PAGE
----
Even if you re not> celebrating Hannukah, there s a good reason to wrap up your holiday shopping before the last light on the menorah goes out. The big holiday discounts retailers have been rolling out since early October could dry up in the next week as Hanukkah begins and inventories drop.
The Jewish holiday begins at sundown on Dec. 1 this year, its earliest start in 20 years. And though just 5% of Americans celebrate the holiday, retail analysts say an early Hanukkah could spell trouble for Christmas shoppers: Thanks to consumers extra holiday spending in late November, retailers may cut back on big discounts in December.
In previous years, the timing of the eight-day holiday -- the start of which varies annually based on the lunar calendar -- hasn t created a noticeable spike in retail-sales patterns, says John Squire, the chief strategy officer for web-analytics company IBM Coremetrics. But analysts say this year s extra-early arrival, coupled with the broader trend of early discounting and tight inventories could alter 2010 holiday sales trends. Whether because of Hannukah or simple frugality, Black Friday sales have already proved a boon to stores: An estimated 212 million people shopped Thursday through Sunday, up 9% over last year, according to the National Retail Foundation. Spending rose, too, with the average shopper paying $365.34--6% more than in 2009.
An early Hannukah has the potential to boost stores November sales 3% to 4%, says Jeff Green, an independent retail consultant. As it is, retailers already have less overstock compared with previous years, And coupled with already strong sales, stores have less incentive to slash prices on anything that wasn t already headed for the clearance rack. (Green s family, for one, bought gifts before Black Friday for the first few nights of Hannakuh, and the rest on Cyber Monday for delivery.) The last two years, consumers could count on a steady stream of December deals, right through Christmas, but not this year.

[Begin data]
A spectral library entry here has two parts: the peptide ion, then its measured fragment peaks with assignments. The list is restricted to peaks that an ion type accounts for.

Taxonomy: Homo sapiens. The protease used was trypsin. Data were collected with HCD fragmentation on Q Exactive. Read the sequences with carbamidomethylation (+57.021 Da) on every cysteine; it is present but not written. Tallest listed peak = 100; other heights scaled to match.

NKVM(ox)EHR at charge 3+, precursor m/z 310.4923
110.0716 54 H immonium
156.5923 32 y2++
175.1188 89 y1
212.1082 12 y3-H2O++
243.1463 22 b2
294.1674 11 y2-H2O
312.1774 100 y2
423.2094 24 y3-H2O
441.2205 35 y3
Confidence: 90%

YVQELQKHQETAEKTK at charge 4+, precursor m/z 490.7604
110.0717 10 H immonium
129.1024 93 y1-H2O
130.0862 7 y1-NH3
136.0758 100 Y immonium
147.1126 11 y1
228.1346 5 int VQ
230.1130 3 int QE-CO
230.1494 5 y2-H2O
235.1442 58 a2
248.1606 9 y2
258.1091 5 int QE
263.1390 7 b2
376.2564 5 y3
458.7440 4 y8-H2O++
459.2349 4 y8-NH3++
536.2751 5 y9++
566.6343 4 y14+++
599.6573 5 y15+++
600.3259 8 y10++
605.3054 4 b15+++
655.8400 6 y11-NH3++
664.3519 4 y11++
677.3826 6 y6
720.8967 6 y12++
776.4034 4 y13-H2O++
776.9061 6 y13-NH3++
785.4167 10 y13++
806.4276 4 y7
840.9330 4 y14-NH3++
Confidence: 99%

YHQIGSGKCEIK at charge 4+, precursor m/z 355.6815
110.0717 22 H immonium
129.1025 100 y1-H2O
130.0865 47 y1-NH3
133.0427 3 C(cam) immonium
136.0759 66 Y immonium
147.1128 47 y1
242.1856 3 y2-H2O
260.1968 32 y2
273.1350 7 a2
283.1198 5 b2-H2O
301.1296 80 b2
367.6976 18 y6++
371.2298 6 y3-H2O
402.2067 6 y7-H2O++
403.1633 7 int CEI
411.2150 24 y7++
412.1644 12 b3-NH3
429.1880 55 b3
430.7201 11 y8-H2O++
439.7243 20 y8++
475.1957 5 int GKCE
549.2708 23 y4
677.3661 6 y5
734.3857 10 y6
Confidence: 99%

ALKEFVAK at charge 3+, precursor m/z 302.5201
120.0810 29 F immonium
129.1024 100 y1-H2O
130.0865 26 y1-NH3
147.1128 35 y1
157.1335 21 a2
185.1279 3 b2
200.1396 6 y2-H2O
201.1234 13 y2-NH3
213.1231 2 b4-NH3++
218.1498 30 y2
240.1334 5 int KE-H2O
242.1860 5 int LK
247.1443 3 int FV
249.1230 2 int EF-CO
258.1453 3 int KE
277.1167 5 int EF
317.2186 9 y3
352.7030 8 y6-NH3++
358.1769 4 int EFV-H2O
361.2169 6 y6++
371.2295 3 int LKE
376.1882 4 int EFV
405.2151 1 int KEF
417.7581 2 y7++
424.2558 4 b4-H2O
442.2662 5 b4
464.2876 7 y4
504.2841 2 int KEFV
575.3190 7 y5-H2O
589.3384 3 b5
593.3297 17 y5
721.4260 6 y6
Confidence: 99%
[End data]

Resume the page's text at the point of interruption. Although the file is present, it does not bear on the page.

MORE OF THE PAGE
December deals are likely to hang on through Dec. 9, the last day of Hanukkah and roughly two weeks before Christmas, says Andrew Lissak, the chief executive of marketing company Offerwise. Some discounts will linger, mostly in categories that aren t selling well, and shoppers heading out after Dec. 9 are more likely to find more so-called Friends and Family -type discounts deals sent out by retailers to customers via email or social media-- in the neighborhood of 30%, Lissak says.
But if you re a dedicated procrastinator, don t lose hope. If consumers finish shopping earlier than expected, stores may sweeten their offerings. That s far from impossible: A recent PriceGrabber.com survey that found that 43% of consumers planned to finish their shopping this week, in which case, some retailers will likely push new discounts to keep people coming back. And if, say, sweaters or a nice coat are on your holiday gift-buying list (or your own wish-list) you re in luck apparell didn t sell well earlier this month and is more likely to be on sale well into December.